The eruptions of volcanoes are associated with the emission of lava and gases, both characteristic aspects of any active volcano. Therefore, if you want to give a certain realism to a homemade volcano model, you must simulate this gas emission in some way. Let’s see how to do it.
The Cumbre Vieja volcano (La Palma, Canary Islands, Spain). It erupted in October 2021.
Building a homemade volcano model is basically a cone made of some material, which is then colored to give the impression of a mountain. In the central part of the cone, a space must be left to place the products that will generate the smoke and products that simulate the gaseous emissions and the eruption of the volcano. This space can be achieved with a glass container that occupies the height of the model, as shown in the figure below. The emission of gases can be simulated with dry ice and the eruption with the chemical reaction generated by the combination of sodium bicarbonate and vinegar, or yeast and oxygen peroxide (hydrogen peroxide). You will also need hot water and tongs or gloves to handle the materials.
Dry ice will give the image of smoke emerging from the model. Small pieces of dry ice are placed in the glass container, and then hot water is added. This will cause the dry ice to sublime, turning from solid carbon dioxide into carbon dioxide gas. The gas is much colder than the surrounding air, so it will cause water vapor to condense into fog that looks like smoke. Dry ice is very cold and can cause skin burns if handled without protective gear; therefore, it is necessary to use gloves or tongs to handle the dry ice.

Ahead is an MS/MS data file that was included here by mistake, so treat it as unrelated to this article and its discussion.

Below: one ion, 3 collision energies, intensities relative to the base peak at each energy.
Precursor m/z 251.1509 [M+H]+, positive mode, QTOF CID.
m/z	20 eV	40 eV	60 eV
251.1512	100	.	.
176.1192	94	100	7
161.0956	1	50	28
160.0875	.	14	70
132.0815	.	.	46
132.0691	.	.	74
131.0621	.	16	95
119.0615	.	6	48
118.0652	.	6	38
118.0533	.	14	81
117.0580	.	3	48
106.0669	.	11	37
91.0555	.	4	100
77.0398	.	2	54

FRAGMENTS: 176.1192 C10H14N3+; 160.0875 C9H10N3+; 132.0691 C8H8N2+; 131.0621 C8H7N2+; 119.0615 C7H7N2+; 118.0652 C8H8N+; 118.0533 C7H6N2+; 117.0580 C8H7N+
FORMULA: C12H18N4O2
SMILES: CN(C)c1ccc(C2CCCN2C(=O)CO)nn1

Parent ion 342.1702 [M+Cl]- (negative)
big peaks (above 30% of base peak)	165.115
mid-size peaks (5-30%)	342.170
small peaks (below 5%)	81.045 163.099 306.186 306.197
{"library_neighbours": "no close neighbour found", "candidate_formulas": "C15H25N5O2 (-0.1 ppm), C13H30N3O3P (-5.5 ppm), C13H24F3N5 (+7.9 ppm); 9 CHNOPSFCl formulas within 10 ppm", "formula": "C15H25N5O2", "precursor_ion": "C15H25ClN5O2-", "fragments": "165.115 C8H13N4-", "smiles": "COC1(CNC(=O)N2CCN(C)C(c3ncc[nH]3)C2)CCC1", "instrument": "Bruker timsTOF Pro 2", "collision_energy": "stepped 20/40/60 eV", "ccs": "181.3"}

then you can simulate the eruption of the volcano by adding the appropriate elements to the container, taking care to add them in the correct order to avoid accidents. In the event that the combination of vinegar and baking soda is chosen, you must first add the baking soda to the glass container, and then the vinegar. If the combination is yeast and oxygen peroxide, first put the yeast in the glass container and then the hydrogen peroxide.
Safety in the handling and use of dry ice . Accessed November 2021.